Marketers and business owners today are faced with what can be an overwhelming number of choices when it comes to selecting the right marketing mix for their companies. Not only are the traditional advertising channels still relevant in reaching audiences, but the increasing toolset within the digital space has resulted in an explosion of platforms and activities that are in a constant state of tactical evolvement.
Too often, this results in what I call “magpie marketing,” where marketers flit from one bright, shiny tool and activity to the next. How many businesses or competitors have you seen launch a Facebook page, Twitter account or YouTube channel, post a flurry of content, and then move on to something else while the community they began languishes under infrequent updates?
Equally dire is the well-intentioned re-branding initiative, launched with a fresh, modern logo and brand campaign amid much fanfare, but which fizzles shortly after launch, when internal teams assume the world knows the message, loses interest in the brand campaign and shifts back to product advertising.
When I am approached by businesses suffering from magpie marketing, I find they often have one thing in common: they lack a business plan that sets forth the goals, strategies, objectives and tactics that are important to their success. We’ve all read about the importance of a business plan in the pursuit of obtaining financing, but the business plan is also the foundation for any successful marketing plan. As Henry David Thoreau wrote, “It is not enough to be busy; so are the ants. The question is: what are we busy about?”
Introducing the G’SOT
For marketers, the value of identifying the goals, strategies, objectives and tactics (or G’SOT, as coined by Forbes contributor, Mikal Belicove) can’t be overstated: they serve as a touchstone for focusing your marketing efforts and resisting magpie syndrome. Let’s perform a quick review of what each term means, and how it applies to developing your marketing plan:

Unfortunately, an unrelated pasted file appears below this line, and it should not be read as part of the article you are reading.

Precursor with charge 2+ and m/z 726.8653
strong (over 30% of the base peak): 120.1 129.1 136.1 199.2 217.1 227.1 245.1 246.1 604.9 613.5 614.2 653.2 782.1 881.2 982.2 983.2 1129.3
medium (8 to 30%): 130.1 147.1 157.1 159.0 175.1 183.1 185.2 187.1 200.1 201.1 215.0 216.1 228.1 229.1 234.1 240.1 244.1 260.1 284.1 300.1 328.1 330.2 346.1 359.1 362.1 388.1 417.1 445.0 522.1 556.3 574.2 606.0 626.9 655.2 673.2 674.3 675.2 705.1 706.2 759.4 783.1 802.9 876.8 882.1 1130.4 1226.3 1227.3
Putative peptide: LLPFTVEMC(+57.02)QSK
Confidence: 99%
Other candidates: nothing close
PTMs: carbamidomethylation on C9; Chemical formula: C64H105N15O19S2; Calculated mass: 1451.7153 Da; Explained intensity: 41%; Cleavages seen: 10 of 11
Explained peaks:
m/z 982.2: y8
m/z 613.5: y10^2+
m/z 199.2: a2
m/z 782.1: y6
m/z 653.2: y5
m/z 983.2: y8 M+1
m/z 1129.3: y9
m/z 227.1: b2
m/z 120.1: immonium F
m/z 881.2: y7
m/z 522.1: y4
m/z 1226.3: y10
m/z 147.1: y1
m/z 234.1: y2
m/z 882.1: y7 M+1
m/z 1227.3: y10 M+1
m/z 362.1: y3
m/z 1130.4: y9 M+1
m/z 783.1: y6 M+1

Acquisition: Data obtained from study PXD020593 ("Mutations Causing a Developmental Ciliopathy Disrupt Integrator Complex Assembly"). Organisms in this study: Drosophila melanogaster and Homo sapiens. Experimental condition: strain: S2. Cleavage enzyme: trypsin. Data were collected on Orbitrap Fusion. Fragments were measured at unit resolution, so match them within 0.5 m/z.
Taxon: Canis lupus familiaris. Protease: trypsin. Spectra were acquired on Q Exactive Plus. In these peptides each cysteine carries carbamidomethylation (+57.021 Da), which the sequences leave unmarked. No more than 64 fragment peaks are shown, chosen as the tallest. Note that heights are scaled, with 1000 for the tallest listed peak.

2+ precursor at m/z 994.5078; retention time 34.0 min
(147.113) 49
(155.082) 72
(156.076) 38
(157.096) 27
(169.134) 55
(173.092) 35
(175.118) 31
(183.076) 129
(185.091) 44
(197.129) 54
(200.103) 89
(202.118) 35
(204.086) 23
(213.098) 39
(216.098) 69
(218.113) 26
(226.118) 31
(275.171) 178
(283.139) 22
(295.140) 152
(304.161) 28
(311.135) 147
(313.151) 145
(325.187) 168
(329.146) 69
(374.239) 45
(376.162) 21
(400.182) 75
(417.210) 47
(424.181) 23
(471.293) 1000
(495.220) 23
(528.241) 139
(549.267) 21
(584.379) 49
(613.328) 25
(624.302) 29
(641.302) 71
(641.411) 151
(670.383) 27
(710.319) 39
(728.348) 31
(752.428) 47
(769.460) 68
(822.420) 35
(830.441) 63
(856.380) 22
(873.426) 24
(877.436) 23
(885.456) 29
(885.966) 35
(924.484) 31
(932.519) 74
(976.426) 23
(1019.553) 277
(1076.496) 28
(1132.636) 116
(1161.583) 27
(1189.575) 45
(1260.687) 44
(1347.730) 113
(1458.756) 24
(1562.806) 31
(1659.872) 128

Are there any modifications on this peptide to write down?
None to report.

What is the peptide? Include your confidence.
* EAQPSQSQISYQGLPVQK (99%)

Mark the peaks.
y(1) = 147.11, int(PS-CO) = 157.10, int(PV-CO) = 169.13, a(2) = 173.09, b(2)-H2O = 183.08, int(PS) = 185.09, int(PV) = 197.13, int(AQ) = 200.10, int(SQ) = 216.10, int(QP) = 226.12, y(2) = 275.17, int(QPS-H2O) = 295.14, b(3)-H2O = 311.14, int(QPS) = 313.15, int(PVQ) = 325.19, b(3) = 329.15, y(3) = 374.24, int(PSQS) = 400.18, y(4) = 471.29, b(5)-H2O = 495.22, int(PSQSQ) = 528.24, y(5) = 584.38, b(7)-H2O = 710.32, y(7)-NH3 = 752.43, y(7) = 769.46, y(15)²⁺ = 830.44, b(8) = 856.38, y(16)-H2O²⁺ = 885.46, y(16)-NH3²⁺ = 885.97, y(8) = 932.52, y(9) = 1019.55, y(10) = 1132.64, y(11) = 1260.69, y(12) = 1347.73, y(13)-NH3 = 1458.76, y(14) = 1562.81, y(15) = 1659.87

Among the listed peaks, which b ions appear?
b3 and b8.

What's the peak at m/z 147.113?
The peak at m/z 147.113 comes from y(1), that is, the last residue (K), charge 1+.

- Goal – a broad primary outcome
- Strategy – the approach you take to achieve a goal
- Objective – a measurable step taken to achieve a strategy
- Tactic – a tool used in pursuing an objective
Note how each goal is approached by one or more strategies, which have specific, measurable steps identified; each of which are pursued by a tool put into motion. Thus, if you were the owner of a massage therapy practice, one set of G’SOT for your practice may look like this:
- Goal: Make our relaxation massage service the leader in sales revenue within the local market by 2018.
- Strategy: Position relaxation massage as a special event to be shared with friends.
- Objective: Increase relaxation massage appointments by 40% by end of year.
- Tactic: Through creative that encourages social sharing, extend special offer discount to prior relaxation massage clients through refer-a-friend group pricing.
The hierarchy above is just one set of goals, strategies, objectives and tactics that would comprise the business plan. Once a full set of G’SOTs are established, formulation of the marketing plan becomes a much more focused endeavor. Better yet, a management team who regularly revisits the business plan throughout the year can easily determine if they are on track to meet the measurable objectives that were outlined during the planning and budgeting process. Course corrections may then be implemented as needed.
Thus, the business plan moves beyond being a static exercise of the finance team and becomes a dynamic tool with which to direct and focus initiatives – especially marketing. With a solid touchstone like the business or marketing plan, the distraction of magpie marketing can be reduced or eliminated.
Photo credit: Koshy Koshy